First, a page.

At the Land Committee meeting on May 12, 2015 I made a presentation finally showing a business plan for the HOA to buy the course and a multi-year financial model. The model I put together included a golf course purchase price of $700,000, the HOA taking out a $2.9 million dollar mortgage and a pay-out over 5 years. Over the next few weeks I tweaked the plan as more information became available. Here is a copy of my plan dated 6/12/2015. It’s sort of interesting that with what little information I had to go on at that time that my financial model was VERY close to the Alan Cale report actually received in January 2016 and the EXACT final purchase price that Bill Place paid for the course in May 2016.
At the June 17, 2015 HOA Board meeting, Tim, Michael and I presented the results of our Land Committee meetings. As part of this presentation I provided my financial model to have the HOA buy the golf course. Overall the board was impressed with our presentation, it was entirely based on protecting property values, not golfing. The board clearly indicated that, although impressed and intrigued with my financial model and their desire to protect property values, they had little desire to do much more “officially” than what had been done under the Board established Land Committee. At my suggestion, the board officially disbanded the Land Committee. This would allow us (BBOC) to work as private residents to find a buyer or arrange a purchase without the hand-cuffs of the HOA Board. The HOA Board however indicated in open meetings that it was completely supportive of our efforts and would allow me to update the board at all future board meetings. This board support was very important. By this time I had a good understanding with David Gunsteens that I would personally keep him up to date on all of my behind the scenes activities and communications. I honored this understanding by including David on most email communications, mostly blind copies, updated him via phone and meet with him on a regular basis. At the time I was frustrated that the flow of information was going one-way. Although I was telling David pretty much everything I knew, David, probably knew more as president of the HOA Board that he never shared with me. He had been on phone calls with past potential buyers, etc. all of these deals fell through and he never revealed these details. I however respected his position and never let it deter me from my goal or interfere with our relationship.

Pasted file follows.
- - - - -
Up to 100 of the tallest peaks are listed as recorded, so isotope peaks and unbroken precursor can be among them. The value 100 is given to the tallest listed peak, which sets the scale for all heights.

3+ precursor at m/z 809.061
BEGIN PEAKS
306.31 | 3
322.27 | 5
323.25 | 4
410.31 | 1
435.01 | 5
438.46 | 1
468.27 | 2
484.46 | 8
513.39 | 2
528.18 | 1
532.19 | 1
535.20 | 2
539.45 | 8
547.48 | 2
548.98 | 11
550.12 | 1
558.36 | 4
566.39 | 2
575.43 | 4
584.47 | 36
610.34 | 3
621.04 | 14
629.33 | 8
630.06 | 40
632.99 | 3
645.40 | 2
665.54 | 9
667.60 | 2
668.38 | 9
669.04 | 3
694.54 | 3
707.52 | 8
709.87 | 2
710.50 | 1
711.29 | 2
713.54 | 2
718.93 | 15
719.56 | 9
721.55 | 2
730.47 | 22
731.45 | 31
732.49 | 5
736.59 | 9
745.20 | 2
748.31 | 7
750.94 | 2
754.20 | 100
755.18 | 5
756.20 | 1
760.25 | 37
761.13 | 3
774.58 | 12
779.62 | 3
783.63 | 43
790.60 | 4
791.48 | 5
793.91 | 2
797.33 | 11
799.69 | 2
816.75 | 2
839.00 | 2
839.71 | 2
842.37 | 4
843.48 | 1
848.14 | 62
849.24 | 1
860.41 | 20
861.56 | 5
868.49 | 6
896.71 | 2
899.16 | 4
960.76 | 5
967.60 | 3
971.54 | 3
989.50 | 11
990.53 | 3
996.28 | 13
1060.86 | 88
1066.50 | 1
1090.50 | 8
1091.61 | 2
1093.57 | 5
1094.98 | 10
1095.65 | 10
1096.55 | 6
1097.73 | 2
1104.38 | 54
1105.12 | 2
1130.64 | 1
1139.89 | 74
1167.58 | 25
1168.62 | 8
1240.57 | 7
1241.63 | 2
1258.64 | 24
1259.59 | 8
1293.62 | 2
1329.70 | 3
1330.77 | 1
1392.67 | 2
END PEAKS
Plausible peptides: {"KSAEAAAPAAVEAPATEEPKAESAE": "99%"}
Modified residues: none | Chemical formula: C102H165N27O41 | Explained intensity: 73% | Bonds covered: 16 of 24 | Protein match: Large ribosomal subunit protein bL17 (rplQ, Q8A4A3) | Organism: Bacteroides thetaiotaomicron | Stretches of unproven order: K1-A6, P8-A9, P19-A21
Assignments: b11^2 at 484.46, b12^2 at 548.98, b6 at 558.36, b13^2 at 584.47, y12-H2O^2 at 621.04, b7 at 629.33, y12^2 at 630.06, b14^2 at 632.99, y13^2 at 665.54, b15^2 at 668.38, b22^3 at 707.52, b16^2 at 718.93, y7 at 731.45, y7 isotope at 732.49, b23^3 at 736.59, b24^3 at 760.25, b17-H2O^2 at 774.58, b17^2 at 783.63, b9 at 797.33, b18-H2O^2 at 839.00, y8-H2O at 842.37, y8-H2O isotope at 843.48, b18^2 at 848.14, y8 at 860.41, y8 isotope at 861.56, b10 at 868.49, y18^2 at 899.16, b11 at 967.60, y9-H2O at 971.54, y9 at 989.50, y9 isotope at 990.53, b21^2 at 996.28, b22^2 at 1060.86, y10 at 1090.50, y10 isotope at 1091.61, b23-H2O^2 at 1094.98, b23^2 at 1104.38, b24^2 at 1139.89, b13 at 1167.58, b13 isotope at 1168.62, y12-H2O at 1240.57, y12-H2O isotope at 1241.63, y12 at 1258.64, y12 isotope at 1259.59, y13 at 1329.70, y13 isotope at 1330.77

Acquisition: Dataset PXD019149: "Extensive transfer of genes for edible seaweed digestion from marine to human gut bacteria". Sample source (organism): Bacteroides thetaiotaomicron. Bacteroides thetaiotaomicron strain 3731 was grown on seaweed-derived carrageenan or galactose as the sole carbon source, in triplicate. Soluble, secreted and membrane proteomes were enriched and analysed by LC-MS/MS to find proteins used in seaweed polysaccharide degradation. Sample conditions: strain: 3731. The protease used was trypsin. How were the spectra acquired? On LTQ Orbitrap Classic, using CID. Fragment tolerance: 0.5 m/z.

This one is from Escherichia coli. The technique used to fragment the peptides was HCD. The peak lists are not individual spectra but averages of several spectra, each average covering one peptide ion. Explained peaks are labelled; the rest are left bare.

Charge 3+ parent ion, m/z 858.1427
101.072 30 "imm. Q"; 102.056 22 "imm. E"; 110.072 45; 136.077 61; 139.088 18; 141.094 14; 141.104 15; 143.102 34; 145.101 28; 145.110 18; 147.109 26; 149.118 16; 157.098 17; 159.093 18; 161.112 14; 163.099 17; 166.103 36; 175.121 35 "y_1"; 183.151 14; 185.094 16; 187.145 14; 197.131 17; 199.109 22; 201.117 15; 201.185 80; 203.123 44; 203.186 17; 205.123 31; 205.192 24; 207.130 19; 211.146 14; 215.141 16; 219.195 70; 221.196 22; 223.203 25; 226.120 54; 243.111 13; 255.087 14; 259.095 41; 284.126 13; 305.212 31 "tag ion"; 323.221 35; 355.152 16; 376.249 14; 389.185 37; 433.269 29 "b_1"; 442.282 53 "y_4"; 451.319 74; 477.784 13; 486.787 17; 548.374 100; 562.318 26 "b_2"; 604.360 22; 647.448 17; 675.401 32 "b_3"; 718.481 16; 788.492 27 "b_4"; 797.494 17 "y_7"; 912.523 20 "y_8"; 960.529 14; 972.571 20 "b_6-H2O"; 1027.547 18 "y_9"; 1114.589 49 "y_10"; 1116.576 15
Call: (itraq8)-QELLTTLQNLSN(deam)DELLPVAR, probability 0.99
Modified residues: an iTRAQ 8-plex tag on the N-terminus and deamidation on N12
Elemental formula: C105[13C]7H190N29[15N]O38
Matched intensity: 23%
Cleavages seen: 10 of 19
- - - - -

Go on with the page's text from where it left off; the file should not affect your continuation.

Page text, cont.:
As a follow-up to my previous financial model presentation to the Board, at the July 15, 2015 HOA Board meeting, acting as a private homeowner, I asked that the board fund a 3rd party study to determine the feasibility of the HOA buying the course and the financial impact of the course being closed. The idea was that this would be a fallback plan in case the course never closed, the HOA Board would have at least explored the possibility. The board turned my request into a board motion and approved the request to fund up to $10,000 for the study. I was asked to seek quotes from businesses specializing in these studies and forward the quotes directly to David Gunsteens. We all knew that Alan Cale would submit a proposal. The Alan Cale study, although criticized by many as a waste of money, turned out at a later date to be very important in convincing the government to accept a much lower price for the course. After researching and providing alternative bids to the HOA Board, Alan Cale was the successful bidder and David was able to get Alan to do the study for a discounted price of $7,500. More about the $7,500 price and the report later.
8. David Johnson – Key Government Figure
During the summer of 2015 I first became aware of the complexity of the government structure that was taking over the responsibility of the defaulted loan made by the Native American Bank in Denver, Colorado to MJS. The BIA had underwritten this loan and now the people in Washington DC were in charge. Rob Rochlin, the real-estate listing agent, put me in touch with David Johnson, he was Acting Chief, Division of Capital Investment, Office of Indian Energy and Economic Development, U.S. Department of the Interior. David was at the time, the ultimate decision maker. He had however assigned this case to his staff. During my communications with David I found him to be very sympathetic to our issues, we had a community golf course that had by then been closed for a year and 821 homeowners were facing substantial reductions in their property values. He explained that he was a lawyer and had been president of his community’s HOA. He was always very courteous and professional. He made it clear that the government would give us every opportunity to find a buyer, but this property should have already gone to foreclosure. He’d be patient just a little while longer.